Neil is an Assistant Professor of Economic Geography at the LSE. He is also Director of the MSc in Local Economic Development and the BSc in Geography with Economics. He joined the Department in 2013, having previously been Head of Socio-Economic Research at The Work Foundation. He holds a PhD in Economic Geography from the LSE and was a visiting scholar at TCLab, Columbia University.
His research considers cities, economic change and the social dimensions of innovation. He is particularly interested in the distribution of the proceeds of growth and the links between innovation and inequality. He has also published on the economics of the creative industries and the link between cultural diversity, innovation and urban economies.
Professor of Theology, Australian Catholic University
I began my academic career as a mathematician, obtaining a PhD in pure mathematics from UNSW in 1979. After working as a mathematician I began undertaking studies in theology, completing a Bachelor of Divinity, and Master of Theology from MCD before completing my DTheol
Nello Cristianini is a Professor of Artificial Intelligence at the University of Bristol since March 2006, and a recipient of both a ERC Advanced Grant, and of a Royal Society Wolfson Merit Award. He has wide research interests in the areas of data science, artificial intelligence, machine learning, and applications to computational social sciences, digital humanities, news content analysis.
He has contributed extensively to the field of statistical AI. Before the appointment to Bristol he has held faculty positions at the University of California, Davis, and visiting positions at the University of California, Berkeley, and in many other institutions. Before that he was a research assistant at Royal Holloway, University of London. He has also covered industrial positions. He has a PhD from the University of Bristol, a MSc from Royal Holloway, University of London, and a Degree in Physics from University of Trieste. Since 2001 has been Action Editor of the Journal of Machine Learning Research (JMLR), and since 2005 also Associate Editor of the Journal of Artificial Intelligence Research (JAIR). He is co-author of the books 'An Introduction to Support Vector Machines' and 'Kernel Methods for Pattern Analysis' with John Shawe-Taylor, and "Introduction to Computational Genomics" with Matt Hahn (all published by Cambridge University Press).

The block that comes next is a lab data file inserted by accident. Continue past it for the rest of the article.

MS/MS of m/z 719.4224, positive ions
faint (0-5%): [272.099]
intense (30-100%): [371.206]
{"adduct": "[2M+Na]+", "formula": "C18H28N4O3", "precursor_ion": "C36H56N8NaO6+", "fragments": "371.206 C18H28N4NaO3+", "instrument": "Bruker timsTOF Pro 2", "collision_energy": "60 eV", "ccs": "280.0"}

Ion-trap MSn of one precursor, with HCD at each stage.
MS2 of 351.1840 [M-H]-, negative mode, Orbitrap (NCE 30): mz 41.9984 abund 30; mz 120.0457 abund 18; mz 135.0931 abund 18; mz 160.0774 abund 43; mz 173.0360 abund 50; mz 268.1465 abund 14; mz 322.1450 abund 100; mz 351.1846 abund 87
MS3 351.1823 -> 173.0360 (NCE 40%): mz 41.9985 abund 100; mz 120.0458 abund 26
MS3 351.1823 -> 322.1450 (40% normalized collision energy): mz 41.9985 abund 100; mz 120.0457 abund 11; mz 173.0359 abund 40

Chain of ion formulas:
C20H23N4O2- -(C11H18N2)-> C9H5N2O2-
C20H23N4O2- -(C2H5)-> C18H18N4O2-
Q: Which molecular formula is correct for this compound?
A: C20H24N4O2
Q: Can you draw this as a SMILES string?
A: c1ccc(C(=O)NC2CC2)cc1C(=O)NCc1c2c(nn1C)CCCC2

Senior Lecturer in Pharmaceutics, University of Sydney
Dr Wheate completed a Bachelor of Science degree with 1st class honours from the University of New South Wales whilst at the Australian Defence Force Academy. He then completed a PhD in medicinal chemistry under Professor J. Grant Collins. Since then he has worked in the School of Biomedical and Health Sciences at the University of Western Sydney (Australia) and the Strathclyde Institute of Pharmacy and Biomedical Science (Scotland) before taking up a position in the Faculty of Pharmacy at the University of Sydney (Australia) in 2012.
Dr Wheate's research interests lie in whole-of-pipeline discovery and development of platinum-based anticancer drugs including: design and synthesis, in vitro and in vivo screening, drug-DNA binding, nanoparticle based delivery, solid state chemistry and co-crystals, toxicology and pharmacokinetics, and dosage formulation. Additionally, his research also examines the drug delivery application of macrocycles (including cyclodextrins, cucurbiturils and pillararenes) and their host-guest complexes.
Dr Wheate was previously the Head of Cancer Research in the Faculty of Pharmacy.
Research Fellow, Clinical Trials Development and Assessment, University of Sydney
As a researcher at the University of Sydney my work focuses on the causes, prevention and treatment of obesity and metabolic disorders. Having worked in the industry both corporate and academic for over 10 years, I have had the pleasure of investigating a broad range of topics including dietary & exercise programmes, complementary medicines, commercial weight loss programmes, medical devices, bariatric surgery, satiety hormones, and the economics of obesity. The importance of a holistic approach to the treatment of overweight and obesity is something I am particularly passionate about implementing and dispelling the myth that one solution can fit all.